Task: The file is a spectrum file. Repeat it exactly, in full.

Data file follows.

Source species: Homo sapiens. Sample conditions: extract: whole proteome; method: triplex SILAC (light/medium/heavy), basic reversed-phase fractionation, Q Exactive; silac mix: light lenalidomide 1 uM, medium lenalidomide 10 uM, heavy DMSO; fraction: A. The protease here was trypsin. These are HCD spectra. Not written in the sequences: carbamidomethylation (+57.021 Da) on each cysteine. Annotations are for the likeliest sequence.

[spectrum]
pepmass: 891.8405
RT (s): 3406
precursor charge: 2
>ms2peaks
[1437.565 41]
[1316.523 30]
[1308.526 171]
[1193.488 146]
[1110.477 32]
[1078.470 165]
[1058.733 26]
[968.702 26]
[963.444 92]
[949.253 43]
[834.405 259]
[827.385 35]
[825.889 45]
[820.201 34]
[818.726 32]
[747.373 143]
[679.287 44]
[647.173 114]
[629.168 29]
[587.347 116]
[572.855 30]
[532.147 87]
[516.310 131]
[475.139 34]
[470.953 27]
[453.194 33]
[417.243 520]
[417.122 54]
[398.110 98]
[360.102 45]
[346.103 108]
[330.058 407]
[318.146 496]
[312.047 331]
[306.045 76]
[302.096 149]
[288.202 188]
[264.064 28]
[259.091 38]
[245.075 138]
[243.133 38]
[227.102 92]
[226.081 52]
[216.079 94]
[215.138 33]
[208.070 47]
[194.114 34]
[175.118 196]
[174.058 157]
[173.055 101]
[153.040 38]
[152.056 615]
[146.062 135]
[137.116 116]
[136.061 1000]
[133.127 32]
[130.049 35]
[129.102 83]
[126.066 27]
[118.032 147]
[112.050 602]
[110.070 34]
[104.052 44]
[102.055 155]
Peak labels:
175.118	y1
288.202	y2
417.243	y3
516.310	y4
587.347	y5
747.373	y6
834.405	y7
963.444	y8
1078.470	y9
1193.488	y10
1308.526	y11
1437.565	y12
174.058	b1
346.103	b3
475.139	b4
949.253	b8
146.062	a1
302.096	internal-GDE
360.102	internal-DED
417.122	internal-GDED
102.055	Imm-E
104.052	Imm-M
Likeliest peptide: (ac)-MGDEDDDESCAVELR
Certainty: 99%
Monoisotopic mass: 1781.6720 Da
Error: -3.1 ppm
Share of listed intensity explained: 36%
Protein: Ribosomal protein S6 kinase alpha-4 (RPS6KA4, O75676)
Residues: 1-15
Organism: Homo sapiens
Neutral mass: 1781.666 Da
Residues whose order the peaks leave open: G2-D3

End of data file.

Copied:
Source species: Homo sapiens. Sample conditions: extract: whole proteome; method: triplex SILAC (light/medium/heavy), basic reversed-phase fractionation, Q Exactive; silac mix: light lenalidomide 1 uM, medium lenalidomide 10 uM, heavy DMSO; fraction: A. The protease here was trypsin. These are HCD spectra. Not written in the sequences: carbamidomethylation (+57.021 Da) on each cysteine. Annotations are for the likeliest sequence.

[spectrum]
pepmass: 891.8405
RT (s): 3406
precursor charge: 2
>ms2peaks
[1437.565 41]
[1316.523 30]
[1308.526 171]
[1193.488 146]
[1110.477 32]
[1078.470 165]
[1058.733 26]
[968.702 26]
[963.444 92]
[949.253 43]
[834.405 259]
[827.385 35]
[825.889 45]
[820.201 34]
[818.726 32]
[747.373 143]
[679.287 44]
[647.173 114]
[629.168 29]
[587.347 116]
[572.855 30]
[532.147 87]
[516.310 131]
[475.139 34]
[470.953 27]
[453.194 33]
[417.243 520]
[417.122 54]
[398.110 98]
[360.102 45]
[346.103 108]
[330.058 407]
[318.146 496]
[312.047 331]
[306.045 76]
[302.096 149]
[288.202 188]
[264.064 28]
[259.091 38]
[245.075 138]
[243.133 38]
[227.102 92]
[226.081 52]
[216.079 94]
[215.138 33]
[208.070 47]
[194.114 34]
[175.118 196]
[174.058 157]
[173.055 101]
[153.040 38]
[152.056 615]
[146.062 135]
[137.116 116]
[136.061 1000]
[133.127 32]
[130.049 35]
[129.102 83]
[126.066 27]
[118.032 147]
[112.050 602]
[110.070 34]
[104.052 44]
[102.055 155]
Peak labels:
175.118	y1
288.202	y2
417.243	y3
516.310	y4
587.347	y5
747.373	y6
834.405	y7
963.444	y8
1078.470	y9
1193.488	y10
1308.526	y11
1437.565	y12
174.058	b1
346.103	b3
475.139	b4
949.253	b8
146.062	a1
302.096	internal-GDE
360.102	internal-DED
417.122	internal-GDED
102.055	Imm-E
104.052	Imm-M
Likeliest peptide: (ac)-MGDEDDDESCAVELR
Certainty: 99%
Monoisotopic mass: 1781.6720 Da
Error: -3.1 ppm
Share of listed intensity explained: 36%
Protein: Ribosomal protein S6 kinase alpha-4 (RPS6KA4, O75676)
Residues: 1-15
Organism: Homo sapiens
Neutral mass: 1781.666 Da
Residues whose order the peaks leave open: G2-D3